Trail riding can involve a lot of manhandling of the bike. For instance, pulling up to a gate on a steeply rutted lane and stopping the bike often means getting off and having to drag the back wheel around until you find a suitable place to deploy the sidestand. Again, not an issue on a lightweight trail bike but on a heavy adventure bike this type of thing can become very tiring so keep your eyes on the trail and plan well ahead, look where the best grip will be for a restart will be and where you can park the bike and dismount easily. It can be a lot less stressful to stop well short of a gate at a suitable spot and walk the last few yards to open it. When you restart the bike this will usually give you a nice clean getaway instead of having to struggle in the mud and ruts created by all the other vehicles who drove as close as they could to the gate before stopping. Always seek out opportunities to save energy, you don’t know when you might need it. Once fatigue sets in it the possibility of falling off big heavy bikes increases dramatically.
If you find yourself on a tricky section of steep trail with lots of rock and mud and you’re wondering where to find grip a good tip is to follow the route of any water flowing down the lane. Water will usually wash away any mud and I find if I need to make a quick decision on which route to take through a hazard there’s usually grip to be found beneath flowing water. On technical trails pick up momentum when you can get traction and then allow the bike to roll along on a neutral throttle over sections where the grip will be compromised. It’s all just common sense really but riding smart can make the difference between having a chilled and enjoyable day or a brutal, unsatisfying slog.
At the risk of stating the bleedin’ obvious, planning routes is very important, much more so than if you were on a small bike. I’ll happily set off on my own on one of the Adventure Ride Pamperas and go and busk it, exploring new routes and going wherever my fancy takes me but I never do this on the KTM 640. I’ll speak to other trail riders and ask them what lanes they think are suitable for big bikes. If you can see from the contour lines there will be a steep ascent, think about planning your route to tackle this lane in reverse so it becomes a descent. If I’m planning a big bike day I’ll look stuff up about the route on the web and ask questions on forums. Forewarned is forearmed.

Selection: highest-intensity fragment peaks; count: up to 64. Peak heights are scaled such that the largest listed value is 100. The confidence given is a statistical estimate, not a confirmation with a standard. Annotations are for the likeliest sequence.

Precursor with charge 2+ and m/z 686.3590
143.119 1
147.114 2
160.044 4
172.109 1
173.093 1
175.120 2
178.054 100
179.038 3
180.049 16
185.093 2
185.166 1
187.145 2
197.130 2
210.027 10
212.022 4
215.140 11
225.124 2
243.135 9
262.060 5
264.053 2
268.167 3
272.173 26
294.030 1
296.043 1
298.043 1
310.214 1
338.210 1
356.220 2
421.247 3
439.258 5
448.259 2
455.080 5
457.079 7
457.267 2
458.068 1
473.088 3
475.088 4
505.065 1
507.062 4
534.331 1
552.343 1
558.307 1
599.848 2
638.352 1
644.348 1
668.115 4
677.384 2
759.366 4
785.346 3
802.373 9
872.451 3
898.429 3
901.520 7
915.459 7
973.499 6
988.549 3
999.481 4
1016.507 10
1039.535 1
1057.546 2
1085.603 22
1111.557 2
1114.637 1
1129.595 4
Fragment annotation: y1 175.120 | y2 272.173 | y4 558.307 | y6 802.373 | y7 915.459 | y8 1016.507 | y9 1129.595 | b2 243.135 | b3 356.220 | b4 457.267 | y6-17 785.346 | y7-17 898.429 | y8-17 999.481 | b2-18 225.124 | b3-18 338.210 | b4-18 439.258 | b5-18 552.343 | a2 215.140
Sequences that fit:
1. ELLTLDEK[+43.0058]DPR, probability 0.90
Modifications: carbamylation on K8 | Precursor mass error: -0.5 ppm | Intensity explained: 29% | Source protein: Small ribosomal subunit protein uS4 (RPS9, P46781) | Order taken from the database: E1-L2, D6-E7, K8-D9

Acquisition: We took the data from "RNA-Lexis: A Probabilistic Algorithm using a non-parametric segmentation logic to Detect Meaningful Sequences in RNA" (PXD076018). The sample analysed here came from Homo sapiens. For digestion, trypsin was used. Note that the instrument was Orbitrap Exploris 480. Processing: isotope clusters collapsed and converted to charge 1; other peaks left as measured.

Don’t be tempted to simply pick out a few Byways on an OS map and head off into the wild blue yonder. Gather as much intel as you can, believe me it will pay dividends.
Before setting out make sure your bike has decent lifting handles and if it doesn’t, fit a lifting strap to the rear of the bike. When possible, leave your adventure style panniers at home, they’ll catch and snag on ruts lifting the rear and losing grip. Do everything possible to minimise getting stranded with a puncture. Pushing a big adventure bike with a flat tyre off a remote trail to the nearest garage will definitely spoil your day. Make sure you know how to remove both wheels and have the tools with you to do so. If you’re serious about going off road and haven’t yet changed a tube on your bike practice in the comfort of your garage. Far better to learn how to deal with a puncture listening to Radio 4 with a cuppa to hand than out in the Brecons with the rain lashing down your neck and dusk approaching. Carry a spare tube [or a tubeless repair kit]. Don’t rely on Co2 cannisters or a tyre repair cannister. By all means take some but for goodness sake carry a mountain bike pump as back up. Treat the tubes with a sealant such as OKO.
I would also strongly advise you don’t ride alone, trail riding isn’t a dangerous activity but in my experience it can be unpredictable. I’ve seen people break bones after an innocuous- looking fall and this would be very bad news if you were riding solo.
Drop the tyre pressures, I find 15psi each end works well on my KTM, don’t be tempted to go too low – unless you’ve got security bolts fitted the power of a big bike can spin the wheel in the tyre and tear the valve out. And don’t forget to put some air back in for the journey home. Ride smart and arrive home in one piece.